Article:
One way of defining the size of the point lights (i.e. the size of the actually emitting and/or reflecting portion of the marker or markers) is to define the point lights via their positioning tolerance (positioning accuracy). In the field of optical tracking systems, a positioning tolerance or positioning accuracy is generally the accuracy in determining a spatial position of markers (in most cases, relative to each other, but also absolutely), wherein the point lights preferably have a size which is less than 25 times their positioning tolerance.

In an embodiment, the point lights can have a maximum size of about 3 mm, preferably about 2 mm and more preferably about 1 mm or a fraction of 1 mm. Furthermore, the point lights can have a minimum size of about 30 μm, preferably about 50 μm, more preferably about 62.5 μm.

The positional marker system preferably is configured such that the point light or point lights is/are processed and/or formed such that they emit or reflect light in a spatially uniform distribution. In one embodiment, for example, the end of a photoconductive inner part of an optical fiber is polished or burnished such that it forms a convex scattering lens.

In accordance with a preferred embodiment of the positional marker system, a number of markers comprise the ends of optical fibers fed from a common light source, wherein the light source can be an actively emitting source or a light collecting means which collects ambient light.

In another embodiment, the point lights can be reflector markers manufactured from a material that exhibits a refraction index of up to 2.4 or 2.6, in particular a diamond, rutile, fabulite, moissanite material, or the like.

In accordance with another embodiment, the point light or point lights are reflector markers made of a transparent or semi-transparent material and exhibit a crystal cut or diamond cut, such as an ideal cut, for example.

FIGS. 6A and 6B show a contrast between a conventional (FIG. 6A) and a point light positional marker system (FIG. 6B). The markers shown are the actually reflecting surface of a reflector marker 11, 12, 13. Usually, spherical or discoid retro-reflecting surfaces are used that reflect light in the output direction over a relatively large area, thereby generating a large projection of the marker in the tracking system. Three such markers, for example, can be attached to a patient's body part or on a rigid body (marker geometry), in order to ascertain its spatial position by means of a tracking system. The markers 11, 12 and 13 of the conventional marker system (FIG. 6A) exhibit different distances from each other, of 100, 120 and 150 mm, and they have a diameter of 10 mm. The positioning tolerance or positioning accuracy, e.g., the accuracy in determining the spatial position of individual markers (relative to each other, but also absolutely), is given here to ±0.1 mm. This is a typical positioning tolerance.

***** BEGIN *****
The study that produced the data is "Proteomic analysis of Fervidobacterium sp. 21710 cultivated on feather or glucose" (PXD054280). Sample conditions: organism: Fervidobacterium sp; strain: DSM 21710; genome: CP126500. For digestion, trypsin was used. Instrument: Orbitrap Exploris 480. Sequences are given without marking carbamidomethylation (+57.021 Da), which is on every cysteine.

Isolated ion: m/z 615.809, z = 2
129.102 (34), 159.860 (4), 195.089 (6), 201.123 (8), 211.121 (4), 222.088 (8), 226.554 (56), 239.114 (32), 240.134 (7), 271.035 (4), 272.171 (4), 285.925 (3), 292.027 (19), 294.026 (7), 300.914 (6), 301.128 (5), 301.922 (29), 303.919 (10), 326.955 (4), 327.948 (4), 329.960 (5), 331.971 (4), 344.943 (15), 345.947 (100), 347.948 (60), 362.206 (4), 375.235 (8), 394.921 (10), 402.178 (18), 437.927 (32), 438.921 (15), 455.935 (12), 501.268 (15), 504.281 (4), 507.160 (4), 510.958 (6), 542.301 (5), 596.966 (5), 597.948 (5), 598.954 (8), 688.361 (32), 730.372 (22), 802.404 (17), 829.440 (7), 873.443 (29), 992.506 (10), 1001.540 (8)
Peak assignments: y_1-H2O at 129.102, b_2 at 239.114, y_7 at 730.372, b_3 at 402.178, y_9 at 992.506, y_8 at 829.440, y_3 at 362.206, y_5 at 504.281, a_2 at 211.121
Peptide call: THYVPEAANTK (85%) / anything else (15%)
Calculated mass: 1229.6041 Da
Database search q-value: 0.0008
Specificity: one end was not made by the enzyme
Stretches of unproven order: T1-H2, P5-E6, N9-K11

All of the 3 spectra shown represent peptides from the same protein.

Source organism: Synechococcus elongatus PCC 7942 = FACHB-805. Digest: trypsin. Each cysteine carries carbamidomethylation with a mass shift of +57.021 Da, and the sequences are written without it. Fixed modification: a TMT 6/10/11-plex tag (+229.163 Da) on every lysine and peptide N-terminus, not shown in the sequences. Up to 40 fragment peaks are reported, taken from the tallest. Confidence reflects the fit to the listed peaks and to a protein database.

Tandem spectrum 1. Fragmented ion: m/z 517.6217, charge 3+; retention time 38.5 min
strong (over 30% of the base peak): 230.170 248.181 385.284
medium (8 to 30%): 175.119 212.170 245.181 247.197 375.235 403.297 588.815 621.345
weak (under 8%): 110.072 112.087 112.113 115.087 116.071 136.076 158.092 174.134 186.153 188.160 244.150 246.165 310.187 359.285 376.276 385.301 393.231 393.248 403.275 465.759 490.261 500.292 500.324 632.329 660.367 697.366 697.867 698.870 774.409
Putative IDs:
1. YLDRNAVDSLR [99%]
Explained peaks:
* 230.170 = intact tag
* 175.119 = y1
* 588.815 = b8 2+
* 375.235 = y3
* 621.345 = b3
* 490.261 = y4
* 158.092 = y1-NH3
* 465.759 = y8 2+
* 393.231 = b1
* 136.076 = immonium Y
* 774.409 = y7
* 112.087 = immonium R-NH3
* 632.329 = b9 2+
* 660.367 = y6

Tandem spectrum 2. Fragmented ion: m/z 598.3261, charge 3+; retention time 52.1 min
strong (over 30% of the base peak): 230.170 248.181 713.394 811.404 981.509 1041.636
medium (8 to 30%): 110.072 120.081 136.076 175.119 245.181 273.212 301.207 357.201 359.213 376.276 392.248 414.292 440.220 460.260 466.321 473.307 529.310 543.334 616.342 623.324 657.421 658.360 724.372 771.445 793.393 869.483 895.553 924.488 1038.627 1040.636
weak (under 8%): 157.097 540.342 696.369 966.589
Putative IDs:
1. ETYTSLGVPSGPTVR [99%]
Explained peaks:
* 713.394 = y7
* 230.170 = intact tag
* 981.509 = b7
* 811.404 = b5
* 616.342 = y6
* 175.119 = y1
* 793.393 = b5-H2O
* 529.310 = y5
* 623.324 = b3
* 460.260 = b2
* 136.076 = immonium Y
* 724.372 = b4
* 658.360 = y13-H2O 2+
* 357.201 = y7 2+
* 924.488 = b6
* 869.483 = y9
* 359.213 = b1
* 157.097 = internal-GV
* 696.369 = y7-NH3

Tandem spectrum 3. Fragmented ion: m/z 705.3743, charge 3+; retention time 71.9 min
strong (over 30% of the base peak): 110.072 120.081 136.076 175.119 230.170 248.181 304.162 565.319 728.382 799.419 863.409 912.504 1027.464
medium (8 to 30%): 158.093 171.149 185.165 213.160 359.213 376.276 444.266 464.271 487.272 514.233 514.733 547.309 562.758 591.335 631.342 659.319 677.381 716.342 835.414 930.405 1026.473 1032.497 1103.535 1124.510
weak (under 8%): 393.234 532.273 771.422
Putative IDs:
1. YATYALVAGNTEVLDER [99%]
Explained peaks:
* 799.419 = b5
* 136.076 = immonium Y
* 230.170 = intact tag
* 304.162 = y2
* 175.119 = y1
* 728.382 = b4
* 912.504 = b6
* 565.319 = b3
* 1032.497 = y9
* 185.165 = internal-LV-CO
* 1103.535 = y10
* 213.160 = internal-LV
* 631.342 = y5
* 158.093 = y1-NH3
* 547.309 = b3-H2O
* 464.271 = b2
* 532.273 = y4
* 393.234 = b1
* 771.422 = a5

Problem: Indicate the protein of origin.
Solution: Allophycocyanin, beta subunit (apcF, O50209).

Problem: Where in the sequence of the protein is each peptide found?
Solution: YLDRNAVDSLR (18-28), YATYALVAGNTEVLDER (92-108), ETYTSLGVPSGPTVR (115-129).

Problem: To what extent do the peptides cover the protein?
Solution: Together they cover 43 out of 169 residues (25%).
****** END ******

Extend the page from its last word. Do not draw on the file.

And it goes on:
The markers 14, 15, 16 of the point light positional marker system shown in FIG. 6B are configured to be much smaller, wherein the actually reflecting surface can be substantially smaller. Retro-reflecting surfaces for enlarging the effective marker surface are therefore not required. In the present case, the markers have a diameter of only 2 mm and, given the same positioning tolerance and the same distances as in the conventional approach of FIG. 6A, this roughly corresponds to 20 times the positioning tolerance.

Using point light source markers results in two-dimensional positions being measured more precisely (using a camera), but also increases the three-dimensional detection accuracy when suing a stereoscopic camera system. This is due in part to the fact that a point light source marker outputs the same image from two directions with a greater probability than a relatively large marker, since mechanical deforming, covering and a non-uniform brightness distribution can be eliminated, thereby not influencing the interpolation of the position. The point light source markers, configured as individual illuminating objects, have a series of advantages. For example, the potential error when calculating or estimating the center point (focus) is in principle smaller. Further, the risk of markers being partially hidden and, therefore, incorrectly estimating the focus, is limited due to the markers being completely covered or not covered at all. If a marker is completely covered, system failure need not result since more than the required minimum number of markers for locating a single object can in principle be provided. Further, after a certain period of time a marker will no longer be covered, and thus the object can be precisely located. In medical applications, when tracking surgical instruments, for example, the size of covering objects (e.g., blood, water droplets, surgeon's fingers, etc.) will typically be larger than that of the point light marker. This ensures that a marker, only partially visible, is not incorrectly detected, which could distort determination of the position as a whole. Other advantages relate to lower weight of instruments provided with such smaller markers and to being able to integrate markers into very thin instruments, for example into catheters, drilling tools, etc.